The two-phase commit is a common technique to achieve strong consistency. Here, for every write operation (add, update, delete) at a local database node, the database node propagates the changes to all the database nodes and waits for all the nodes to acknowledge. The local node then sends a commit to all the nodes and waits for another acknowledgement. The application will be able to read the data only after the second commit. The distributed database will not be available for write operations when the network disconnects between the databases.

Eventual consistency

The main advantage of the eventual consistency model is that the database will be available to you to perform write operations even when the network connectivity between the distributed database replicas breaks down. In general, this model avoids the round-trip time incurred by a two-phase commit, and therefore supports far more write operations per second than the other models. One problem that eventual consistency must address is conflicts—simultaneous writes on the same item at two different locations. Based on how they avoid or resolve conflicts, the eventually consistent databases are further classified in the following categories:

  1. Last writer wins (LWW). In this strategy, the distributed databases rely on the timestamp synchronization between the servers. The databases exchange the timestamp of each write operation along with the data itself. Should there be a conflict, the write operation with the latest timestamp wins.
    The disadvantage of this technique is that it assumes all the system clocks are synchronized. In practice, it’s difficult and expensive to synchronize all the system clocks.

  2. Quorum-based eventual consistency: This technique is similar to the two-phase commit. However, the local database doesn’t wait for the acknowledgement from all the databases; it just waits for the acknowledgement from a majority of the databases. The acknowledgement from the majority establishes a quorum. Should there be a conflict, the write operation that has established the quorum wins.
    On the flip side, this technique adds network latency to the write operations, which makes the app less scalable. Also, the local database will not be available for writes if it gets isolated from the other database replicas in the topology.

  3. Merge replication: In this traditional approach, which is common among the relational databases, a centralized merge agent merges all the data. This method also offers some flexibility in implementing your own rules for resolving conflicts.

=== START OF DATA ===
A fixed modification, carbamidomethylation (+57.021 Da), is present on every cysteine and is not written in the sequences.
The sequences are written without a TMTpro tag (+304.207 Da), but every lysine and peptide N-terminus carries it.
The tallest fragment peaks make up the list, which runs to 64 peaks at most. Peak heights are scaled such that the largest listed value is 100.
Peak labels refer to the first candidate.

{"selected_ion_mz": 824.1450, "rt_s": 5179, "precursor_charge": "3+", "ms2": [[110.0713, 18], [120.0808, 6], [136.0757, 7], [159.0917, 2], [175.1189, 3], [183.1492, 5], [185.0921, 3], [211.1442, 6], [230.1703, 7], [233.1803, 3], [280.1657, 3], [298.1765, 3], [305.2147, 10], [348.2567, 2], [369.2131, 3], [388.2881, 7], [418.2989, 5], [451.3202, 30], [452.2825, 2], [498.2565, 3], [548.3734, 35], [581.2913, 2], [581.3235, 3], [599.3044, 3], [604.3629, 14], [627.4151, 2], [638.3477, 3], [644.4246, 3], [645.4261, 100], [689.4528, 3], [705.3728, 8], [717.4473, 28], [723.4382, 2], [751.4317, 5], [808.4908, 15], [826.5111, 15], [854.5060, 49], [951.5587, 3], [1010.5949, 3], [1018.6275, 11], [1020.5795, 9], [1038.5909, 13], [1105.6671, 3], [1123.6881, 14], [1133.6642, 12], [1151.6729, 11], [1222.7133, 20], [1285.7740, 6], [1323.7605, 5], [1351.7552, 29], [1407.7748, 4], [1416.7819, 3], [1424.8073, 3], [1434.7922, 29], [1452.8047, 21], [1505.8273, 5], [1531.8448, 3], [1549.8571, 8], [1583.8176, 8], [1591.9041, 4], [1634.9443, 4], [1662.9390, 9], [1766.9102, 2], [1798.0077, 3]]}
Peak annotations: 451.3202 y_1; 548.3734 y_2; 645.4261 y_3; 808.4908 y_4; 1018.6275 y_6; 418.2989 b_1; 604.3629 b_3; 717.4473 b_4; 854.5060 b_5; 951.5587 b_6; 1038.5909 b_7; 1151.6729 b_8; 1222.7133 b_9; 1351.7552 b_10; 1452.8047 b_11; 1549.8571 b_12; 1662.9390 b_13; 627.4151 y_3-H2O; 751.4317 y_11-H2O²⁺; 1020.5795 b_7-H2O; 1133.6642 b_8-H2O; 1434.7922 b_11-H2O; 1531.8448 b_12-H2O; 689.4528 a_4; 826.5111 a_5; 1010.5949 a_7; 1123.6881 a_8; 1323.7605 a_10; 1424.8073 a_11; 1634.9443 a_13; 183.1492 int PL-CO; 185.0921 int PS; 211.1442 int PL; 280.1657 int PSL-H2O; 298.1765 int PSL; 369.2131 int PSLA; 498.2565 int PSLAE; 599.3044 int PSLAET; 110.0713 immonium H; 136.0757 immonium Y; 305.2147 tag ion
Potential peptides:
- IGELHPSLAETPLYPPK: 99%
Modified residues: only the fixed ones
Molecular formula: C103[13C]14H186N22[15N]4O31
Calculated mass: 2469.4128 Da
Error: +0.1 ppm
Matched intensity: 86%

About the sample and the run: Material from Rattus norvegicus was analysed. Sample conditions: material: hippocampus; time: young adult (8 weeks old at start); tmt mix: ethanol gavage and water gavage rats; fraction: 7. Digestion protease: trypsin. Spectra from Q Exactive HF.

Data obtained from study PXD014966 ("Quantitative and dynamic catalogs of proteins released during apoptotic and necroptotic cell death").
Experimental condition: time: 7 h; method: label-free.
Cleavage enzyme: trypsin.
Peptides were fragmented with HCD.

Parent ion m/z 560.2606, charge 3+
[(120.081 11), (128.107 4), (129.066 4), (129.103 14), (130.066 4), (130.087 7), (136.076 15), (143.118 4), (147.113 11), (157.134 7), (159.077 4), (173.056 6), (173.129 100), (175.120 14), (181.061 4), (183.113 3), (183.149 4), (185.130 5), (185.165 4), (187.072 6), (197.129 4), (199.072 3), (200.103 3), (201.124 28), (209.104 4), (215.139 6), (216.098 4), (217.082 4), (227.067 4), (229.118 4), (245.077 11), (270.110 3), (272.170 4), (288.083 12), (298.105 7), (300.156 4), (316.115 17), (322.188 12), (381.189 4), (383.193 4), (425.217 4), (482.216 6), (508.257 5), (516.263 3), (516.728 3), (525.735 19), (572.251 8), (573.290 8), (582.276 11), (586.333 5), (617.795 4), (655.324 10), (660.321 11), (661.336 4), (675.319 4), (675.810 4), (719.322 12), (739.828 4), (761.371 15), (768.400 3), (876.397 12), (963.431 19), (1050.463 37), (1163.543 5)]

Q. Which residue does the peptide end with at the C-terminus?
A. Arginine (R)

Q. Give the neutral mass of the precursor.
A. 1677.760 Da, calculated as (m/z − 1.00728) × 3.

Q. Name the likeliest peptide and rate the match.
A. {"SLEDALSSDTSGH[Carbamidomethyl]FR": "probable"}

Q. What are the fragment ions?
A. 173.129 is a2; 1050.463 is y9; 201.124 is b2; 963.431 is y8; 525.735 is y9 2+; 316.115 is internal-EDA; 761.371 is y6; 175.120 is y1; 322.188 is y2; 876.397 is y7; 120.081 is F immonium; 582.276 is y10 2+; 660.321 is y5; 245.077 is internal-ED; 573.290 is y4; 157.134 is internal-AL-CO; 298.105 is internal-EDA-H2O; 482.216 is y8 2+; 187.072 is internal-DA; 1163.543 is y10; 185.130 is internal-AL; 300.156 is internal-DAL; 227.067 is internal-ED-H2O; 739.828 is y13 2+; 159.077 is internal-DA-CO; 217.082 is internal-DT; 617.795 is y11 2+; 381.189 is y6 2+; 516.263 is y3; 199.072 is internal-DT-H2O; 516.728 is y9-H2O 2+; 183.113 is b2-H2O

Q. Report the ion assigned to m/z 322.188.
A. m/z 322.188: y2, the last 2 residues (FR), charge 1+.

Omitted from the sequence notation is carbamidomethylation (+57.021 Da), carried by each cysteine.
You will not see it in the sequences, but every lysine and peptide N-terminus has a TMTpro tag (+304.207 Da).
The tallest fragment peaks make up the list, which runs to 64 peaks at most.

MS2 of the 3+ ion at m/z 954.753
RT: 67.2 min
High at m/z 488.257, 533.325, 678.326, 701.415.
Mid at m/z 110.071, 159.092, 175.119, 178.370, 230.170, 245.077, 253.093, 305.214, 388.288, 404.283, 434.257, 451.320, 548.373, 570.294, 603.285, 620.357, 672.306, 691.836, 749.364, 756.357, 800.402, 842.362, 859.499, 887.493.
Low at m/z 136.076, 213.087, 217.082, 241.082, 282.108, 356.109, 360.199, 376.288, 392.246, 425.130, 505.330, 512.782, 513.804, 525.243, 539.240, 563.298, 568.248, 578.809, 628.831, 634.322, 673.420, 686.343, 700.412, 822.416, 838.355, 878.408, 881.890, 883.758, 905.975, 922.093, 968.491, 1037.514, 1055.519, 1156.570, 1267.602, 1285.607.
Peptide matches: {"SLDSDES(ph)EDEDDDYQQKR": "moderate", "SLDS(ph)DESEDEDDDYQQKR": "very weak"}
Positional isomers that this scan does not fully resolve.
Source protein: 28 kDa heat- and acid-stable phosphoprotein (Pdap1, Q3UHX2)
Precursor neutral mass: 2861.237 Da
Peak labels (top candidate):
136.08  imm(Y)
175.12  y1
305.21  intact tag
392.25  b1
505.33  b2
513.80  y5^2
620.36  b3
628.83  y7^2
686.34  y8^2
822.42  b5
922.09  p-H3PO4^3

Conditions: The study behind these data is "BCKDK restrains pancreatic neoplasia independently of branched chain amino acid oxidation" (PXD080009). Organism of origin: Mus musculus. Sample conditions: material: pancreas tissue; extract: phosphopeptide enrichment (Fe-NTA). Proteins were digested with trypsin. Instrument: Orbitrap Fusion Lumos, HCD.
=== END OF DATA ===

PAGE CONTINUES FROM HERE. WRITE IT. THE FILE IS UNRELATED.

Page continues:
Merge replication is too slow to support real-time, engaging applications. It also has a single point of failure. As this method doesn’t support pre-set rules for conflict resolution, it often leads to buggy implementations for conflict resolution.

  4. Conflict-free replicated data type (CRDT): You will learn about CRDTs in detail in the next few sections. In a nutshell, CRDT-based databases support data types and operations that deliver conflict-free eventual consistency. CRDT-based databases are available even when the distributed database replicas cannot exchange the data. They always deliver local latency to the read and write operations.
    Limitations? Not all database use cases benefit from CRDTs. Also, the conflict resolution semantics for CRDT-based databases are predefined and cannot be overridden.

What are CRDTs?

CRDTs are special data types that converge data from all database replicas. The popular CRDTs are G-counters (grow-only counters), PN-counters (positive-negative counters), registers, G-sets (grow-only sets), 2P-sets (two-phase sets), OR-sets (observed-remove sets), etc. Behind the scenes, they rely on the following mathematical properties to converge the data:

  1. Commutative property: a ☆ b = b ☆ a
  2. Associative property: a ☆ ( b ☆ c ) = ( a ☆ b ) ☆ c
  3. Idempotence:  a ☆ a = a

A G-counter is a perfect example of an operational CRDT that merges the operations. Here, a + b = b + a and a + (b + c) = (a + b) + c. The replicas exchange only the updates (additions) with each other. The CRDT will merge the updates by adding them up. A G-set, for example, applies idempotence ({a, b, c} U {c} = {a, b, c}) to merge all the elements. Idempotence avoids duplication of elements added to a data structure as they travel and converge via different paths.